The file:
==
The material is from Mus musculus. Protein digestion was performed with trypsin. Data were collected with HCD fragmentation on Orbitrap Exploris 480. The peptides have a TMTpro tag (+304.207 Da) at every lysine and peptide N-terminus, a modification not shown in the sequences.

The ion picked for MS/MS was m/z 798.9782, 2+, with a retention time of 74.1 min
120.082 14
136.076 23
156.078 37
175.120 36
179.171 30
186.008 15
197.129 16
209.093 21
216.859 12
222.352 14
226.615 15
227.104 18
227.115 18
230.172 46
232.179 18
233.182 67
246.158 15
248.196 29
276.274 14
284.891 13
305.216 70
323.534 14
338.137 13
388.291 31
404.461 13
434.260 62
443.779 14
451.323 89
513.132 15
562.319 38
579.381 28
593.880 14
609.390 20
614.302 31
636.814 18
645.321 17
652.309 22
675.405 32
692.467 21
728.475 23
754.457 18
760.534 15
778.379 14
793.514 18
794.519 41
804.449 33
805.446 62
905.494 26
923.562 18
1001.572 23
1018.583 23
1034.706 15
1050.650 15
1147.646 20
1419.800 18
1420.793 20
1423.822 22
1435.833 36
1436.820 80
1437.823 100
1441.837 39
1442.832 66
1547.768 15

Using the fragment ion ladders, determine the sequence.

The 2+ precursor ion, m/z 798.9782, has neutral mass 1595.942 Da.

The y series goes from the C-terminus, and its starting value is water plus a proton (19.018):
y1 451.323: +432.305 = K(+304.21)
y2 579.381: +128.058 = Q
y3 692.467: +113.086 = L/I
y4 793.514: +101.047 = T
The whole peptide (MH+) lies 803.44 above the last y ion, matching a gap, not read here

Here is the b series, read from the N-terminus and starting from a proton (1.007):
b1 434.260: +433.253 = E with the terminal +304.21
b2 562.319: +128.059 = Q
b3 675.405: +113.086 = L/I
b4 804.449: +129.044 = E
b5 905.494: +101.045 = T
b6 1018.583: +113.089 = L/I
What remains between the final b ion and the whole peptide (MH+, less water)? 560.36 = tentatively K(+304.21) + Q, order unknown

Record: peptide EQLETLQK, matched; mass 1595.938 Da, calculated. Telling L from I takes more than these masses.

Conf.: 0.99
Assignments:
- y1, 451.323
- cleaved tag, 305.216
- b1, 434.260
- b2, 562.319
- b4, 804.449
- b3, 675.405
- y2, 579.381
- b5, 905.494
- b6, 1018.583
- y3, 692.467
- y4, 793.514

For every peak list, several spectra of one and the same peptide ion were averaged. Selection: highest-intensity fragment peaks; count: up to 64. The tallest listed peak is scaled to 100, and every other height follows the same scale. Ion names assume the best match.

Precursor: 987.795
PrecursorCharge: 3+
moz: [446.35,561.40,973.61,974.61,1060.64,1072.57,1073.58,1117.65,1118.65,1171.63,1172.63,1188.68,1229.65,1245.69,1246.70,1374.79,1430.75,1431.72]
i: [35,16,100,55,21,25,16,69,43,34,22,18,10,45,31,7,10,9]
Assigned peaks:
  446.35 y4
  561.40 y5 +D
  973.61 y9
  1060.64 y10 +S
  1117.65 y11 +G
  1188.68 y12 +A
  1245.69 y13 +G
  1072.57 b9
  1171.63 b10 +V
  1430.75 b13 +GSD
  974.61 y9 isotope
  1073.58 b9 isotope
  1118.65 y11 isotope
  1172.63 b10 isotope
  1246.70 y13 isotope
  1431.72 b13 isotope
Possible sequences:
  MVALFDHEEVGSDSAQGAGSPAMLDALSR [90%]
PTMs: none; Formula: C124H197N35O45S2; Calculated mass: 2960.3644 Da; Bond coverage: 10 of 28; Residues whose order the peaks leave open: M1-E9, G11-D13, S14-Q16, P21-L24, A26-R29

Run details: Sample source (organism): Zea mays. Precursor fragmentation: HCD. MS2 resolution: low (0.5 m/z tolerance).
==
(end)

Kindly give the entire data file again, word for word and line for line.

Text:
The material is from Mus musculus. Protein digestion was performed with trypsin. Data were collected with HCD fragmentation on Orbitrap Exploris 480. The peptides have a TMTpro tag (+304.207 Da) at every lysine and peptide N-terminus, a modification not shown in the sequences.

The ion picked for MS/MS was m/z 798.9782, 2+, with a retention time of 74.1 min
120.082 14
136.076 23
156.078 37
175.120 36
179.171 30
186.008 15
197.129 16
209.093 21
216.859 12
222.352 14
226.615 15
227.104 18
227.115 18
230.172 46
232.179 18
233.182 67
246.158 15
248.196 29
276.274 14
284.891 13
305.216 70
323.534 14
338.137 13
388.291 31
404.461 13
434.260 62
443.779 14
451.323 89
513.132 15
562.319 38
579.381 28
593.880 14
609.390 20
614.302 31
636.814 18
645.321 17
652.309 22
675.405 32
692.467 21
728.475 23
754.457 18
760.534 15
778.379 14
793.514 18
794.519 41
804.449 33
805.446 62
905.494 26
923.562 18
1001.572 23
1018.583 23
1034.706 15
1050.650 15
1147.646 20
1419.800 18
1420.793 20
1423.822 22
1435.833 36
1436.820 80
1437.823 100
1441.837 39
1442.832 66
1547.768 15

Using the fragment ion ladders, determine the sequence.

The 2+ precursor ion, m/z 798.9782, has neutral mass 1595.942 Da.

The y series goes from the C-terminus, and its starting value is water plus a proton (19.018):
y1 451.323: +432.305 = K(+304.21)
y2 579.381: +128.058 = Q
y3 692.467: +113.086 = L/I
y4 793.514: +101.047 = T
The whole peptide (MH+) lies 803.44 above the last y ion, matching a gap, not read here

Here is the b series, read from the N-terminus and starting from a proton (1.007):
b1 434.260: +433.253 = E with the terminal +304.21
b2 562.319: +128.059 = Q
b3 675.405: +113.086 = L/I
b4 804.449: +129.044 = E
b5 905.494: +101.045 = T
b6 1018.583: +113.089 = L/I
What remains between the final b ion and the whole peptide (MH+, less water)? 560.36 = tentatively K(+304.21) + Q, order unknown

Record: peptide EQLETLQK, matched; mass 1595.938 Da, calculated. Telling L from I takes more than these masses.

Conf.: 0.99
Assignments:
- y1, 451.323
- cleaved tag, 305.216
- b1, 434.260
- b2, 562.319
- b4, 804.449
- b3, 675.405
- y2, 579.381
- b5, 905.494
- b6, 1018.583
- y3, 692.467
- y4, 793.514

For every peak list, several spectra of one and the same peptide ion were averaged. Selection: highest-intensity fragment peaks; count: up to 64. The tallest listed peak is scaled to 100, and every other height follows the same scale. Ion names assume the best match.

Precursor: 987.795
PrecursorCharge: 3+
moz: [446.35,561.40,973.61,974.61,1060.64,1072.57,1073.58,1117.65,1118.65,1171.63,1172.63,1188.68,1229.65,1245.69,1246.70,1374.79,1430.75,1431.72]
i: [35,16,100,55,21,25,16,69,43,34,22,18,10,45,31,7,10,9]
Assigned peaks:
  446.35 y4
  561.40 y5 +D
  973.61 y9
  1060.64 y10 +S
  1117.65 y11 +G
  1188.68 y12 +A
  1245.69 y13 +G
  1072.57 b9
  1171.63 b10 +V
  1430.75 b13 +GSD
  974.61 y9 isotope
  1073.58 b9 isotope
  1118.65 y11 isotope
  1172.63 b10 isotope
  1246.70 y13 isotope
  1431.72 b13 isotope
Possible sequences:
  MVALFDHEEVGSDSAQGAGSPAMLDALSR [90%]
PTMs: none; Formula: C124H197N35O45S2; Calculated mass: 2960.3644 Da; Bond coverage: 10 of 28; Residues whose order the peaks leave open: M1-E9, G11-D13, S14-Q16, P21-L24, A26-R29

Run details: Sample source (organism): Zea mays. Precursor fragmentation: HCD. MS2 resolution: low (0.5 m/z tolerance).